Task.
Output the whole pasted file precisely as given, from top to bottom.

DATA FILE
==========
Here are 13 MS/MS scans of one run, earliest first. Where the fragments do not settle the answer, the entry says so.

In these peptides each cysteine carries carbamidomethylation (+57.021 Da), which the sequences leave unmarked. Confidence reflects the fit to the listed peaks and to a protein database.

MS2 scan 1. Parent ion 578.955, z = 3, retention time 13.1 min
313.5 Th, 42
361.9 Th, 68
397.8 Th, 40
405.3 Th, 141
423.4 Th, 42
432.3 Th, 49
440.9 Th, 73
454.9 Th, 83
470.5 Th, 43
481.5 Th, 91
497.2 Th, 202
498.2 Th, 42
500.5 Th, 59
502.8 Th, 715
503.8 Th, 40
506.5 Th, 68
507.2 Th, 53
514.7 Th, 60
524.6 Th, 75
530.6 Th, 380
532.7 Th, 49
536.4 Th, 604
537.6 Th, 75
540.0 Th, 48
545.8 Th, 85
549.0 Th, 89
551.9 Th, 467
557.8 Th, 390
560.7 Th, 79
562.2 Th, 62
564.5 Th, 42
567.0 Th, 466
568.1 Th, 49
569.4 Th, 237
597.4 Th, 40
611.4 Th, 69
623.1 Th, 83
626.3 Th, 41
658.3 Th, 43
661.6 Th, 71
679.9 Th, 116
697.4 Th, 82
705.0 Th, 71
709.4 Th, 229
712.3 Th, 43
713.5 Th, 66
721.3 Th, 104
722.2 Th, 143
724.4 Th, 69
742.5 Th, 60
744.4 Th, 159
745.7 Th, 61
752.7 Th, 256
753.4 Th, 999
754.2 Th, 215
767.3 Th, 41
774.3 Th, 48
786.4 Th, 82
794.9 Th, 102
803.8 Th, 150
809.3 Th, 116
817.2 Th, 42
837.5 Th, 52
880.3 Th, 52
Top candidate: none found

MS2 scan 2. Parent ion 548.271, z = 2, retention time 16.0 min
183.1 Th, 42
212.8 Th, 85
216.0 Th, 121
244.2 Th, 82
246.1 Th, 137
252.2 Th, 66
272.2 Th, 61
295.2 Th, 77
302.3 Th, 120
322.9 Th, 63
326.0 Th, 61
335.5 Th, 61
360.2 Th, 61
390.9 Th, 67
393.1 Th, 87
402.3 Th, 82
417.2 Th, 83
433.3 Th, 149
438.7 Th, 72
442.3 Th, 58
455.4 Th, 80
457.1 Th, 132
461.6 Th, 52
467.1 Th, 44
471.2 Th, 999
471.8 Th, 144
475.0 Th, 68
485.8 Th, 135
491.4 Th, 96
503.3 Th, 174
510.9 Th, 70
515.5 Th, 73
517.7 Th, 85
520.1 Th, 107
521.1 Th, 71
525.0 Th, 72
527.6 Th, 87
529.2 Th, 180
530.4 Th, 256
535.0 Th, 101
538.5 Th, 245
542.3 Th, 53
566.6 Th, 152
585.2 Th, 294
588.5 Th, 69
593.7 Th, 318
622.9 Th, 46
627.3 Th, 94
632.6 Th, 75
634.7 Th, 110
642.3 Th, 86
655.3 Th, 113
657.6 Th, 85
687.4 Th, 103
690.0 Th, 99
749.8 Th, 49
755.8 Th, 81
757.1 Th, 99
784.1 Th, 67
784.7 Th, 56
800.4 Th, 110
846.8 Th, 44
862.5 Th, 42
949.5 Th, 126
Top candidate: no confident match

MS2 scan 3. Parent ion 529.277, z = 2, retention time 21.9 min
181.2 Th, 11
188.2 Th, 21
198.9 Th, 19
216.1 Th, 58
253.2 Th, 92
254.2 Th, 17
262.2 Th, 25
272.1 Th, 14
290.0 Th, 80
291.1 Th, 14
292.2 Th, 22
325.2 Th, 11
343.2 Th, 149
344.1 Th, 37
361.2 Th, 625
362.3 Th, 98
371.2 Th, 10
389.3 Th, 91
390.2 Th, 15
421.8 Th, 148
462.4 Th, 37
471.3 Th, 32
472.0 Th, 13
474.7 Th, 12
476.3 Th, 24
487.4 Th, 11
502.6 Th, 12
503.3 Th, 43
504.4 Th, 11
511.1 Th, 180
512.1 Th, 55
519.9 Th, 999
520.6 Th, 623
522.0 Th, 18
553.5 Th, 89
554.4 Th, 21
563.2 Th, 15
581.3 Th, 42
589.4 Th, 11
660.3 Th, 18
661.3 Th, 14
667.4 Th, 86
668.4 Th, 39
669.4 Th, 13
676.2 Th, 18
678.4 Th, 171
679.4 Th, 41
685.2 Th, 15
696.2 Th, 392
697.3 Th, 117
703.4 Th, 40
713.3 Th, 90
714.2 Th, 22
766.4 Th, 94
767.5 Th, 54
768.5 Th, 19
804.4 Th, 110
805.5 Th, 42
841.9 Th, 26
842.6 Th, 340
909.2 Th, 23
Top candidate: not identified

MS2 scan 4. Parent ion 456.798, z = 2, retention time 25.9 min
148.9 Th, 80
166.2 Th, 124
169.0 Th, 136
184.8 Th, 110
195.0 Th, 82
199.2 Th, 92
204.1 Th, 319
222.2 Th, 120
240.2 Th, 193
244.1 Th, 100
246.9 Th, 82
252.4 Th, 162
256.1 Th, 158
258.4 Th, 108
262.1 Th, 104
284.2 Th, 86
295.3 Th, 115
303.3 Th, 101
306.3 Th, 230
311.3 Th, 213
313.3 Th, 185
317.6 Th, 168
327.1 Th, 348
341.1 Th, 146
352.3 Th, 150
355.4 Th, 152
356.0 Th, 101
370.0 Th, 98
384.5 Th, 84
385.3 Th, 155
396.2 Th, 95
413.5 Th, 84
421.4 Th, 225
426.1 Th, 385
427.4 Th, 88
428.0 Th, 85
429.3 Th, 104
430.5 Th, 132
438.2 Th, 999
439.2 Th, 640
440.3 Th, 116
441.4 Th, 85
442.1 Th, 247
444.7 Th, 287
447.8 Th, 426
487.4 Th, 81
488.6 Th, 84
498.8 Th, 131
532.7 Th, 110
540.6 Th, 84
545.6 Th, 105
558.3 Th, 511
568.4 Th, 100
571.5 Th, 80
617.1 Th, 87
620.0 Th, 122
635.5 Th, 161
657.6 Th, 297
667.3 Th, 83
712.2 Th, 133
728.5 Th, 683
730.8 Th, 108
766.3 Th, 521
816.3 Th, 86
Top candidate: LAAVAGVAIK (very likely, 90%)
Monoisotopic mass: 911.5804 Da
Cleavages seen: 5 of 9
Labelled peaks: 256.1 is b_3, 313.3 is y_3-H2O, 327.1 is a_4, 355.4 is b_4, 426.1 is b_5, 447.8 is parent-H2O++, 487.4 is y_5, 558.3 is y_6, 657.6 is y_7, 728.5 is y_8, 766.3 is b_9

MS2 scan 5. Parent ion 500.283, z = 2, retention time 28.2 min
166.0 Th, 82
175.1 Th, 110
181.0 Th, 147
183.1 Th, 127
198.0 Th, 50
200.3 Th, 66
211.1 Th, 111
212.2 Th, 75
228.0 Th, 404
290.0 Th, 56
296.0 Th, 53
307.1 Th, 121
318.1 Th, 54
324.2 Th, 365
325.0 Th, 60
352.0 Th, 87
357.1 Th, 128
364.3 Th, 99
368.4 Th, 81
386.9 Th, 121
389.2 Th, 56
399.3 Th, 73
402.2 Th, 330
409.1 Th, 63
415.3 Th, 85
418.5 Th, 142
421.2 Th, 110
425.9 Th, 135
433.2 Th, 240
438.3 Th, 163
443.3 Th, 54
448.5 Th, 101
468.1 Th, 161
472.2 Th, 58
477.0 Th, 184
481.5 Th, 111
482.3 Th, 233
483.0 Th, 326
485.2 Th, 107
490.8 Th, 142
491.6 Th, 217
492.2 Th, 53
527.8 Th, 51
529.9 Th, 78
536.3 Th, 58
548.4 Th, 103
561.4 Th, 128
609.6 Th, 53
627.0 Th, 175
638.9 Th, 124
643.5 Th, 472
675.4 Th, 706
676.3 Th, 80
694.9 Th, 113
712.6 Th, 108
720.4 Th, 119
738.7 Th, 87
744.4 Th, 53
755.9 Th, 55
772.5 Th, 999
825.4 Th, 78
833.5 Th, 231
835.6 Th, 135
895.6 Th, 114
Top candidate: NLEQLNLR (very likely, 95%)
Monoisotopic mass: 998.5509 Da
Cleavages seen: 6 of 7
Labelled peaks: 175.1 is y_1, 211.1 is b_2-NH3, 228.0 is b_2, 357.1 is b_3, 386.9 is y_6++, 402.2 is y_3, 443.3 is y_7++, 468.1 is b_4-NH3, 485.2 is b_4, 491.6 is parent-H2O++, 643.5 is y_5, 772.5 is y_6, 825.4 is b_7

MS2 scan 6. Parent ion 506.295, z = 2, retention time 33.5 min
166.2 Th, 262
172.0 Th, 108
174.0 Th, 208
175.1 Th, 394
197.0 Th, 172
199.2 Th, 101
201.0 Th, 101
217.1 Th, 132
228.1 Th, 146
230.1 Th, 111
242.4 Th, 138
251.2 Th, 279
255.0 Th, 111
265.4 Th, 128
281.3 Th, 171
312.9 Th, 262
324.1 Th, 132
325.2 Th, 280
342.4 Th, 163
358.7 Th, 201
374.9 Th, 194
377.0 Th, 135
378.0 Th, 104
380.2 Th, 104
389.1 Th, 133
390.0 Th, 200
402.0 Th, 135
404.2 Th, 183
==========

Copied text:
Here are 13 MS/MS scans of one run, earliest first. Where the fragments do not settle the answer, the entry says so.

In these peptides each cysteine carries carbamidomethylation (+57.021 Da), which the sequences leave unmarked. Confidence reflects the fit to the listed peaks and to a protein database.

MS2 scan 1. Parent ion 578.955, z = 3, retention time 13.1 min
313.5 Th, 42
361.9 Th, 68
397.8 Th, 40
405.3 Th, 141
423.4 Th, 42
432.3 Th, 49
440.9 Th, 73
454.9 Th, 83
470.5 Th, 43
481.5 Th, 91
497.2 Th, 202
498.2 Th, 42
500.5 Th, 59
502.8 Th, 715
503.8 Th, 40
506.5 Th, 68
507.2 Th, 53
514.7 Th, 60
524.6 Th, 75
530.6 Th, 380
532.7 Th, 49
536.4 Th, 604
537.6 Th, 75
540.0 Th, 48
545.8 Th, 85
549.0 Th, 89
551.9 Th, 467
557.8 Th, 390
560.7 Th, 79
562.2 Th, 62
564.5 Th, 42
567.0 Th, 466
568.1 Th, 49
569.4 Th, 237
597.4 Th, 40
611.4 Th, 69
623.1 Th, 83
626.3 Th, 41
658.3 Th, 43
661.6 Th, 71
679.9 Th, 116
697.4 Th, 82
705.0 Th, 71
709.4 Th, 229
712.3 Th, 43
713.5 Th, 66
721.3 Th, 104
722.2 Th, 143
724.4 Th, 69
742.5 Th, 60
744.4 Th, 159
745.7 Th, 61
752.7 Th, 256
753.4 Th, 999
754.2 Th, 215
767.3 Th, 41
774.3 Th, 48
786.4 Th, 82
794.9 Th, 102
803.8 Th, 150
809.3 Th, 116
817.2 Th, 42
837.5 Th, 52
880.3 Th, 52
Top candidate: none found

MS2 scan 2. Parent ion 548.271, z = 2, retention time 16.0 min
183.1 Th, 42
212.8 Th, 85
216.0 Th, 121
244.2 Th, 82
246.1 Th, 137
252.2 Th, 66
272.2 Th, 61
295.2 Th, 77
302.3 Th, 120
322.9 Th, 63
326.0 Th, 61
335.5 Th, 61
360.2 Th, 61
390.9 Th, 67
393.1 Th, 87
402.3 Th, 82
417.2 Th, 83
433.3 Th, 149
438.7 Th, 72
442.3 Th, 58
455.4 Th, 80
457.1 Th, 132
461.6 Th, 52
467.1 Th, 44
471.2 Th, 999
471.8 Th, 144
475.0 Th, 68
485.8 Th, 135
491.4 Th, 96
503.3 Th, 174
510.9 Th, 70
515.5 Th, 73
517.7 Th, 85
520.1 Th, 107
521.1 Th, 71
525.0 Th, 72
527.6 Th, 87
529.2 Th, 180
530.4 Th, 256
535.0 Th, 101
538.5 Th, 245
542.3 Th, 53
566.6 Th, 152
585.2 Th, 294
588.5 Th, 69
593.7 Th, 318
622.9 Th, 46
627.3 Th, 94
632.6 Th, 75
634.7 Th, 110
642.3 Th, 86
655.3 Th, 113
657.6 Th, 85
687.4 Th, 103
690.0 Th, 99
749.8 Th, 49
755.8 Th, 81
757.1 Th, 99
784.1 Th, 67
784.7 Th, 56
800.4 Th, 110
846.8 Th, 44
862.5 Th, 42
949.5 Th, 126
Top candidate: no confident match

MS2 scan 3. Parent ion 529.277, z = 2, retention time 21.9 min
181.2 Th, 11
188.2 Th, 21
198.9 Th, 19
216.1 Th, 58
253.2 Th, 92
254.2 Th, 17
262.2 Th, 25
272.1 Th, 14
290.0 Th, 80
291.1 Th, 14
292.2 Th, 22
325.2 Th, 11
343.2 Th, 149
344.1 Th, 37
361.2 Th, 625
362.3 Th, 98
371.2 Th, 10
389.3 Th, 91
390.2 Th, 15
421.8 Th, 148
462.4 Th, 37
471.3 Th, 32
472.0 Th, 13
474.7 Th, 12
476.3 Th, 24
487.4 Th, 11
502.6 Th, 12
503.3 Th, 43
504.4 Th, 11
511.1 Th, 180
512.1 Th, 55
519.9 Th, 999
520.6 Th, 623
522.0 Th, 18
553.5 Th, 89
554.4 Th, 21
563.2 Th, 15
581.3 Th, 42
589.4 Th, 11
660.3 Th, 18
661.3 Th, 14
667.4 Th, 86
668.4 Th, 39
669.4 Th, 13
676.2 Th, 18
678.4 Th, 171
679.4 Th, 41
685.2 Th, 15
696.2 Th, 392
697.3 Th, 117
703.4 Th, 40
713.3 Th, 90
714.2 Th, 22
766.4 Th, 94
767.5 Th, 54
768.5 Th, 19
804.4 Th, 110
805.5 Th, 42
841.9 Th, 26
842.6 Th, 340
909.2 Th, 23
Top candidate: not identified

MS2 scan 4. Parent ion 456.798, z = 2, retention time 25.9 min
148.9 Th, 80
166.2 Th, 124
169.0 Th, 136
184.8 Th, 110
195.0 Th, 82
199.2 Th, 92
204.1 Th, 319
222.2 Th, 120
240.2 Th, 193
244.1 Th, 100
246.9 Th, 82
252.4 Th, 162
256.1 Th, 158
258.4 Th, 108
262.1 Th, 104
284.2 Th, 86
295.3 Th, 115
303.3 Th, 101
306.3 Th, 230
311.3 Th, 213
313.3 Th, 185
317.6 Th, 168
327.1 Th, 348
341.1 Th, 146
352.3 Th, 150
355.4 Th, 152
356.0 Th, 101
370.0 Th, 98
384.5 Th, 84
385.3 Th, 155
396.2 Th, 95
413.5 Th, 84
421.4 Th, 225
426.1 Th, 385
427.4 Th, 88
428.0 Th, 85
429.3 Th, 104
430.5 Th, 132
438.2 Th, 999
439.2 Th, 640
440.3 Th, 116
441.4 Th, 85
442.1 Th, 247
444.7 Th, 287
447.8 Th, 426
487.4 Th, 81
488.6 Th, 84
498.8 Th, 131
532.7 Th, 110
540.6 Th, 84
545.6 Th, 105
558.3 Th, 511
568.4 Th, 100
571.5 Th, 80
617.1 Th, 87
620.0 Th, 122
635.5 Th, 161
657.6 Th, 297
667.3 Th, 83
712.2 Th, 133
728.5 Th, 683
730.8 Th, 108
766.3 Th, 521
816.3 Th, 86
Top candidate: LAAVAGVAIK (very likely, 90%)
Monoisotopic mass: 911.5804 Da
Cleavages seen: 5 of 9
Labelled peaks: 256.1 is b_3, 313.3 is y_3-H2O, 327.1 is a_4, 355.4 is b_4, 426.1 is b_5, 447.8 is parent-H2O++, 487.4 is y_5, 558.3 is y_6, 657.6 is y_7, 728.5 is y_8, 766.3 is b_9

MS2 scan 5. Parent ion 500.283, z = 2, retention time 28.2 min
166.0 Th, 82
175.1 Th, 110
181.0 Th, 147
183.1 Th, 127
198.0 Th, 50
200.3 Th, 66
211.1 Th, 111
212.2 Th, 75
228.0 Th, 404
290.0 Th, 56
296.0 Th, 53
307.1 Th, 121
318.1 Th, 54
324.2 Th, 365
325.0 Th, 60
352.0 Th, 87
357.1 Th, 128
364.3 Th, 99
368.4 Th, 81
386.9 Th, 121
389.2 Th, 56
399.3 Th, 73
402.2 Th, 330
409.1 Th, 63
415.3 Th, 85
418.5 Th, 142
421.2 Th, 110
425.9 Th, 135
433.2 Th, 240
438.3 Th, 163
443.3 Th, 54
448.5 Th, 101
468.1 Th, 161
472.2 Th, 58
477.0 Th, 184
481.5 Th, 111
482.3 Th, 233
483.0 Th, 326
485.2 Th, 107
490.8 Th, 142
491.6 Th, 217
492.2 Th, 53
527.8 Th, 51
529.9 Th, 78
536.3 Th, 58
548.4 Th, 103
561.4 Th, 128
609.6 Th, 53
627.0 Th, 175
638.9 Th, 124
643.5 Th, 472
675.4 Th, 706
676.3 Th, 80
694.9 Th, 113
712.6 Th, 108
720.4 Th, 119
738.7 Th, 87
744.4 Th, 53
755.9 Th, 55
772.5 Th, 999
825.4 Th, 78
833.5 Th, 231
835.6 Th, 135
895.6 Th, 114
Top candidate: NLEQLNLR (very likely, 95%)
Monoisotopic mass: 998.5509 Da
Cleavages seen: 6 of 7
Labelled peaks: 175.1 is y_1, 211.1 is b_2-NH3, 228.0 is b_2, 357.1 is b_3, 386.9 is y_6++, 402.2 is y_3, 443.3 is y_7++, 468.1 is b_4-NH3, 485.2 is b_4, 491.6 is parent-H2O++, 643.5 is y_5, 772.5 is y_6, 825.4 is b_7

MS2 scan 6. Parent ion 506.295, z = 2, retention time 33.5 min
166.2 Th, 262
172.0 Th, 108
174.0 Th, 208
175.1 Th, 394
197.0 Th, 172
199.2 Th, 101
201.0 Th, 101
217.1 Th, 132
228.1 Th, 146
230.1 Th, 111
242.4 Th, 138
251.2 Th, 279
255.0 Th, 111
265.4 Th, 128
281.3 Th, 171
312.9 Th, 262
324.1 Th, 132
325.2 Th, 280
342.4 Th, 163
358.7 Th, 201
374.9 Th, 194
377.0 Th, 135
378.0 Th, 104
380.2 Th, 104
389.1 Th, 133
390.0 Th, 200
402.0 Th, 135
404.2 Th, 183